From a few founding members in 2016, the Nova Scotia Syrian Society (NSSS) has grown to include more than 300 members, and it’s now looking to expand its popular Arabic school and loan programs.
With small member contributions and donations from the Halifax community, the NSSS created a Syrian school last year to bring Arabic and cultural lessons to the youngest generation of newcomers.
It also started giving out small, interest-free loans to families for emergency expenses, like an unexpected funeral or uncovered prescription medications.
The group is now asking for donations through a GoFundMe campaign to help pay for those initiatives and kick off a small-business loan program, and it’s set a $50,000 goal.
Mustafa Alkrad, one of the volunteer teachers at the Syrian school, said it’s an important way to bridge children’s old lives with their new ones.
“We know that they already learn English at the Canadian school and they have very good teachers, they teach them well, but some of the students came here to Canada without learning any letters, anything about (their) own language, (their) Arabic language,” he said in an interview.
Alkrad was a professional teacher in Syria before fleeing the civil war. He and his family arrived in Halifax in July 2017, and he said he “relaxed for a few days” before jumping on board with the NSSS and getting back in a classroom.
The school’s weekend classes — which are currently offered to about 120 children in Grade Primary to Grade 3 — are also an important place to talk about life in Syria and Canada. The goal is to “keep (the Syrian) culture and (understand) how to live in the new culture.”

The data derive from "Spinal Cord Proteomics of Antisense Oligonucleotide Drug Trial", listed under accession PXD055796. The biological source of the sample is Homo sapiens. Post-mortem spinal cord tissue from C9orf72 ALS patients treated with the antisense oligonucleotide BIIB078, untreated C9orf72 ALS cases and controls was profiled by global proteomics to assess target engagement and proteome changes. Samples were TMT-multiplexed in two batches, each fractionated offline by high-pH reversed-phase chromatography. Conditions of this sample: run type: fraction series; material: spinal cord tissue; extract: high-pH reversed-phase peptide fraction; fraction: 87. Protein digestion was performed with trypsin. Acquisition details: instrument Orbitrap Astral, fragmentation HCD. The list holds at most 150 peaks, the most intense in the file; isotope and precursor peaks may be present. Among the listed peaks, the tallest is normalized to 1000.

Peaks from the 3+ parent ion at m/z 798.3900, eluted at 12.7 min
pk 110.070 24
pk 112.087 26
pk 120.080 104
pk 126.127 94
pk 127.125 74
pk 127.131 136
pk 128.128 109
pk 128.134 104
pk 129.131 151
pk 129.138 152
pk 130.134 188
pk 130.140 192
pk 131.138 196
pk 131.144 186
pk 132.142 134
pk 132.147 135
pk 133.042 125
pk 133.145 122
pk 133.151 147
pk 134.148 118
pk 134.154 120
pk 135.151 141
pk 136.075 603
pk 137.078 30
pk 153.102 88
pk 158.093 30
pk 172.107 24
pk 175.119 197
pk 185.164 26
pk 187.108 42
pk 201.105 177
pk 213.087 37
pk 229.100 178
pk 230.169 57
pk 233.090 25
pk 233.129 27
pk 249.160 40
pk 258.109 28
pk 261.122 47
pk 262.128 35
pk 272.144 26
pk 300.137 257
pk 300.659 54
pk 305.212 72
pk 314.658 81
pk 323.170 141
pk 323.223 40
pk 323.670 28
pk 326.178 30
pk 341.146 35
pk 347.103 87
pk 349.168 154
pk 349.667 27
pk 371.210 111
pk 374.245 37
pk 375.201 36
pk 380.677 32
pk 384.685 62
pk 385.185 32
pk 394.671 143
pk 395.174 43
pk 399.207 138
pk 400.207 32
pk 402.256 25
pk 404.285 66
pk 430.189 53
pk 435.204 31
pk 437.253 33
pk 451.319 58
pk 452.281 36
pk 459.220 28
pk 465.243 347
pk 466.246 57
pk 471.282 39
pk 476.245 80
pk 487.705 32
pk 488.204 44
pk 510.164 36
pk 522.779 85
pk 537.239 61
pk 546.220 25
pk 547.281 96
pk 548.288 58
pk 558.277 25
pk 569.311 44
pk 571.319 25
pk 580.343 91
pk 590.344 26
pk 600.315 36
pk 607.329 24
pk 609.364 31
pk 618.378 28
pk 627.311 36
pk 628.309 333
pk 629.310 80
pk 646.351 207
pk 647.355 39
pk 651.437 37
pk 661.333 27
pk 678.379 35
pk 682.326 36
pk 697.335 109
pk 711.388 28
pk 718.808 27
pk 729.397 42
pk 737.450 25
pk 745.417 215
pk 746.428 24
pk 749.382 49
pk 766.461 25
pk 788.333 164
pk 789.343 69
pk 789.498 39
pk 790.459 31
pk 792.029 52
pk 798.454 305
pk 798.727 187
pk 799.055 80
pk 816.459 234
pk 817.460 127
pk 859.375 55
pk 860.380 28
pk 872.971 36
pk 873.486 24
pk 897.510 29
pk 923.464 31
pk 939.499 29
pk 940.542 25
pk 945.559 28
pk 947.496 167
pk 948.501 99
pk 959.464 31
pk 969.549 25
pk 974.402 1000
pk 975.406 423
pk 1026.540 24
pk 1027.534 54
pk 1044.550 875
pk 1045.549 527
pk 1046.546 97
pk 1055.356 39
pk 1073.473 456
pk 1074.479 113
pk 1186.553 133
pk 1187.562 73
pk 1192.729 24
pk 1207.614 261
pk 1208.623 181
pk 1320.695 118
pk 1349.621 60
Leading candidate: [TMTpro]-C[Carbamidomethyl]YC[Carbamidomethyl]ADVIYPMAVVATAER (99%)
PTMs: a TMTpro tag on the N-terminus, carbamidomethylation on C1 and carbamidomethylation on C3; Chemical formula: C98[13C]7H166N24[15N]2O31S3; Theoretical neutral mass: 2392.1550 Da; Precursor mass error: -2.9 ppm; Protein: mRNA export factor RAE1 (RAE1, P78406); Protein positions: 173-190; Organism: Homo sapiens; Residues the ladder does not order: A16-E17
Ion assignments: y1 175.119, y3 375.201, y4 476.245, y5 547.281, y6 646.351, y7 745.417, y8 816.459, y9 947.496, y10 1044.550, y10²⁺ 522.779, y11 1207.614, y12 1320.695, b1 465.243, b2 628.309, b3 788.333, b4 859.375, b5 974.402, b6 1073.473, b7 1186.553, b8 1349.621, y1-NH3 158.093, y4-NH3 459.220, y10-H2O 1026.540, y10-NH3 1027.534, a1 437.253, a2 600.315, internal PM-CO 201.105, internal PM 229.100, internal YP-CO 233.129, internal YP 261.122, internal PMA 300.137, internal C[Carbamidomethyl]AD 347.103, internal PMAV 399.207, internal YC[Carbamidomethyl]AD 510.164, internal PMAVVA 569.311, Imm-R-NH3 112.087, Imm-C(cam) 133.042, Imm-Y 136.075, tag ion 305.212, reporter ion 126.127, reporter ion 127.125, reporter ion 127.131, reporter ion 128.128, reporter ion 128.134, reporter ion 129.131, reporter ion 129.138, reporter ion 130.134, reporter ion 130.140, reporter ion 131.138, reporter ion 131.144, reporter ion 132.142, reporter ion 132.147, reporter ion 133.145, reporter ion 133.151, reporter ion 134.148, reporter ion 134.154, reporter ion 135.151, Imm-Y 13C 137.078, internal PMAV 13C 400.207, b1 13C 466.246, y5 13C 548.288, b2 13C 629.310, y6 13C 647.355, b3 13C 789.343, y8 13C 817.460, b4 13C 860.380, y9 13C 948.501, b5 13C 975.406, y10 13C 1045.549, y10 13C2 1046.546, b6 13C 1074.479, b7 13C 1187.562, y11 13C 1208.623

Members currently donate about $10 per month for their children to study at the Syrian school, which borrows space from the YMCA and Killam Properties.
With more money, the school would be able to buy more supplies and possibly rent a larger space to offer classes to older children and youth.
If the fundraising goal is met, the NSSS also plans to expand its interest-free loan program.
“I think people generally have a good life here — they can get money from income assistance or they can work — but sometimes you need money in urgent situations,” Alkrad said.
The society gave out its first small emergency loans last November and wants to be able to offer more. It’s also hoping to provide small-business loans for Syrian entrepreneurs.
Alkrad said a committee of NSSS members would review any applications and decide on the terms of the loans.
Ultimately, the group aims to guide Syrians toward security and self-sufficiency in their new country.
Alkrad said he’s noticed other immigrant populations in Halifax band together for that purpose, including the Polish, Pakistani and Lebanese, and the NSSS has taken its lead from them.
“We noticed that all the people living here have their own societies or their own clubs,” he said. “They organized themselves to understand or to resettle very well, to understand the society around them and to be effective in the society.”